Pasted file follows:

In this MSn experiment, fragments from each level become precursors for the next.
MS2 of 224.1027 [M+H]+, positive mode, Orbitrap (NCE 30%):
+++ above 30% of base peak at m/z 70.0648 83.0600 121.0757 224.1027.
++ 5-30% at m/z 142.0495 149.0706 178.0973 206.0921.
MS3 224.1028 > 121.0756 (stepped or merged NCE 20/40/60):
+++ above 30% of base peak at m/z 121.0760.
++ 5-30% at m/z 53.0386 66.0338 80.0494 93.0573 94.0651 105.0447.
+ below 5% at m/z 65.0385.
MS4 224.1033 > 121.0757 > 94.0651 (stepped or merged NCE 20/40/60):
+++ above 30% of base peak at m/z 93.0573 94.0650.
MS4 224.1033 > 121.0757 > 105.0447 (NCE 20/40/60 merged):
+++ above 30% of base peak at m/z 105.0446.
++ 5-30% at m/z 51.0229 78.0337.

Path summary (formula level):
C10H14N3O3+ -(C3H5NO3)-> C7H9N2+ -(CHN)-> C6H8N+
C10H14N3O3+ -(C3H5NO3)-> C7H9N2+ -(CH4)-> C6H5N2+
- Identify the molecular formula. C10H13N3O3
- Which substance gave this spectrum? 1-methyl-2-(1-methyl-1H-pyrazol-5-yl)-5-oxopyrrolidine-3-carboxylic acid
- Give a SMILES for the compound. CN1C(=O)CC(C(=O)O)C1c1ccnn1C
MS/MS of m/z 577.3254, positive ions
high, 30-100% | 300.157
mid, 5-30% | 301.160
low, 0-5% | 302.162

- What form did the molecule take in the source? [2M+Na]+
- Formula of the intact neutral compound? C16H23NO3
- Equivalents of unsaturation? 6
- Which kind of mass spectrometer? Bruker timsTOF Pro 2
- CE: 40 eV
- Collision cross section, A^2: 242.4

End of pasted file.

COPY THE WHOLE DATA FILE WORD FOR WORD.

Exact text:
In this MSn experiment, fragments from each level become precursors for the next.
MS2 of 224.1027 [M+H]+, positive mode, Orbitrap (NCE 30%):
+++ above 30% of base peak at m/z 70.0648 83.0600 121.0757 224.1027.
++ 5-30% at m/z 142.0495 149.0706 178.0973 206.0921.
MS3 224.1028 > 121.0756 (stepped or merged NCE 20/40/60):
+++ above 30% of base peak at m/z 121.0760.
++ 5-30% at m/z 53.0386 66.0338 80.0494 93.0573 94.0651 105.0447.
+ below 5% at m/z 65.0385.
MS4 224.1033 > 121.0757 > 94.0651 (stepped or merged NCE 20/40/60):
+++ above 30% of base peak at m/z 93.0573 94.0650.
MS4 224.1033 > 121.0757 > 105.0447 (NCE 20/40/60 merged):
+++ above 30% of base peak at m/z 105.0446.
++ 5-30% at m/z 51.0229 78.0337.

Path summary (formula level):
C10H14N3O3+ -(C3H5NO3)-> C7H9N2+ -(CHN)-> C6H8N+
C10H14N3O3+ -(C3H5NO3)-> C7H9N2+ -(CH4)-> C6H5N2+
- Identify the molecular formula. C10H13N3O3
- Which substance gave this spectrum? 1-methyl-2-(1-methyl-1H-pyrazol-5-yl)-5-oxopyrrolidine-3-carboxylic acid
- Give a SMILES for the compound. CN1C(=O)CC(C(=O)O)C1c1ccnn1C
MS/MS of m/z 577.3254, positive ions
high, 30-100% | 300.157
mid, 5-30% | 301.160
low, 0-5% | 302.162

- What form did the molecule take in the source? [2M+Na]+
- Formula of the intact neutral compound? C16H23NO3
- Equivalents of unsaturation? 6
- Which kind of mass spectrometer? Bruker timsTOF Pro 2
- CE: 40 eV
- Collision cross section, A^2: 242.4